''All that is necessary for the triumph of evil is that good men do nothing'' - Edmund Burke


S I E R R A  H E R A L D

Vol 8 No 10

The tendency sometimes to protect perpetrators for the sake of peace...doesn't help society. Impunity should not be allowed to stand. - Kofi Annan on Waki report

Contact us
World Cup with the BBC
UK Serious Fraud Office
World Association for Human Rights - USA
National Union of Journalists (UK)
BBC African Service
Daily Trust of Nigeria
UN Great Lakes
Writer Adichie
Southwark Council
S.L. Web
All Africa.com
Africa Week
Human Rights Watch
Amnesty International
Trial Watch
International Criminal Court
One World
Royal African Society
University of
East London
Nigeria Anti Corruption Commission




It was the BBC Network Africa's report of Thursday 9th June 2011 that first alerted us to the goings-on in Sierra Leone between the government of President Ernest Bai Koroma and the land deals he's been making between land owners and "investors" who have been given a field day in the country. From what we could glean from that report and our knowledge of the players in Sierra Leone, it was quite clear to us that Sierra Leoneans were being sold down the river by a President whose main ambition is to bring "investors" into Sierra Leone with offers that are just too good to be true....but in reality which are going on in the mother country between our hapless unsuspecting and uneducated land owners and rogue officials at the seat of power, State House. In one part of the narrative on the BBC programme it was quite obvious that the land owners of the areas occupied by the Swiss company Addax for the cultivation of sugar cane were bullied and duped by state officials including President Koroma himself. The hapless and helpless voice of one of the indigenes clearly demonstrated just how the fear of the government forced them into accepting any deal choked down their throats - for they did not want to be seen to be opposing the government. In a part of a recent report could be found this bit which clearly illustrates the bullying nature of the government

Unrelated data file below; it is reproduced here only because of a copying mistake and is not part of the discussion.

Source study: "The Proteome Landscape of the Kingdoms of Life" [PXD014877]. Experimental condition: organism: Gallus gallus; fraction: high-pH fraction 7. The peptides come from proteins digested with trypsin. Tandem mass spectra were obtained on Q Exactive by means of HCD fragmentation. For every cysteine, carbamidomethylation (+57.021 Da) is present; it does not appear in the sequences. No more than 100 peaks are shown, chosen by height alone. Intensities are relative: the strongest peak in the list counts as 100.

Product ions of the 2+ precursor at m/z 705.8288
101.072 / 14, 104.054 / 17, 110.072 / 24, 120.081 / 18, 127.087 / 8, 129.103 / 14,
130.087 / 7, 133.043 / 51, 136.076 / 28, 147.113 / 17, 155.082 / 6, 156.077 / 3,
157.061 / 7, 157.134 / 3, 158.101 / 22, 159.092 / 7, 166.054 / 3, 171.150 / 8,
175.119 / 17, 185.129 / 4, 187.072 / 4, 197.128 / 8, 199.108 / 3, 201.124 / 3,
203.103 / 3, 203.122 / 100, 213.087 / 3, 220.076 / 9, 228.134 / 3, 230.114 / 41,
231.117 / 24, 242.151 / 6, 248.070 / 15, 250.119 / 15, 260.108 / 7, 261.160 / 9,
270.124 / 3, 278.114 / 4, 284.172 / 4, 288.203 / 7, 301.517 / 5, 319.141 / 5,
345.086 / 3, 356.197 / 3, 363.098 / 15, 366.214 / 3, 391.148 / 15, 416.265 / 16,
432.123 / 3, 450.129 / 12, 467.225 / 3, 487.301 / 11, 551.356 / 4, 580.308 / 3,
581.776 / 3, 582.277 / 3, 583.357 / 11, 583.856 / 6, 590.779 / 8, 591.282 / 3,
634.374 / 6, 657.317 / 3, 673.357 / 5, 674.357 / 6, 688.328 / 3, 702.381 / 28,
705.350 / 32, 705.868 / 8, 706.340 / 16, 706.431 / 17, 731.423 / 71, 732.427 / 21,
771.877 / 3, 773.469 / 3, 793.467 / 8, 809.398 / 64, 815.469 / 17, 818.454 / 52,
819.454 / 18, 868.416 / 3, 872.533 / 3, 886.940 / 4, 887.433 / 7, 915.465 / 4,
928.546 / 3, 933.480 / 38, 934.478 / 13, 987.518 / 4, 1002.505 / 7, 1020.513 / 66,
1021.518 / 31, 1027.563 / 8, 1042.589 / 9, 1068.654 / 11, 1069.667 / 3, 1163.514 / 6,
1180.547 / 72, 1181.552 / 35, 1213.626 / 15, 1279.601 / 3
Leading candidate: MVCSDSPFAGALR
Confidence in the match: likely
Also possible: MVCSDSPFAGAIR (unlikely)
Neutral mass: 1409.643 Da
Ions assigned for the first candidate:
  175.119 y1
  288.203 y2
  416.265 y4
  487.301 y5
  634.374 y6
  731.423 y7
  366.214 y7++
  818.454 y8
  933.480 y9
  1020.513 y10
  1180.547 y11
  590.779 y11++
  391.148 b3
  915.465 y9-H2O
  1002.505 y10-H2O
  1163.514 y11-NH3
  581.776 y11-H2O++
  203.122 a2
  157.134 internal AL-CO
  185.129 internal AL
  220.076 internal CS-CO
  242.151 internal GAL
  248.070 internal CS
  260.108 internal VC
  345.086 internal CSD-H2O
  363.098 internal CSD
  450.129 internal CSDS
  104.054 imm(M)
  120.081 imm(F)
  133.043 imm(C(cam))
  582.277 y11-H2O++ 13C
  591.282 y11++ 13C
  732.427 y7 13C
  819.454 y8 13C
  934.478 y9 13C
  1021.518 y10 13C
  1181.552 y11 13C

Under traditional Sierra Leonean social structure, there is little tendency to publicly question authority. This makes rural people all the more vulnerable to those individuals who, from positions of authority, convince community members that a land lease is in their interest. The land deal case studies illustrate how this has played out in Sierra Leone: an MP acted as representative for Addax Bioenergy and a well-connected individual acted on behalf of Quifel.

The US-based think tank Oakland Institute should be congratulated for bringing this to the ears and eyes of all those who are interested in the development of the country and here we would like to particularly stress the unwholesome role of the World Bank and other Bretton Woods associates in encouraging a deal that robs the poor of land which could be used for food production into a massive enterprise aimed at satisfying the needs of the fuel industries of the western entities. In a report entitled "Understanding Land Investment deals in Africa", the organisation has this country report on Sierra Leone - Country Report: Sierra Leone - which paints a picture of deceit, bullying and exploitation by these so-called investors actively encouraged and in connivance with government and associated officials from President Ernest Bai Koroma himself to his minions who are paid from the backs of the taxpayers in the UK and Sierra Leone.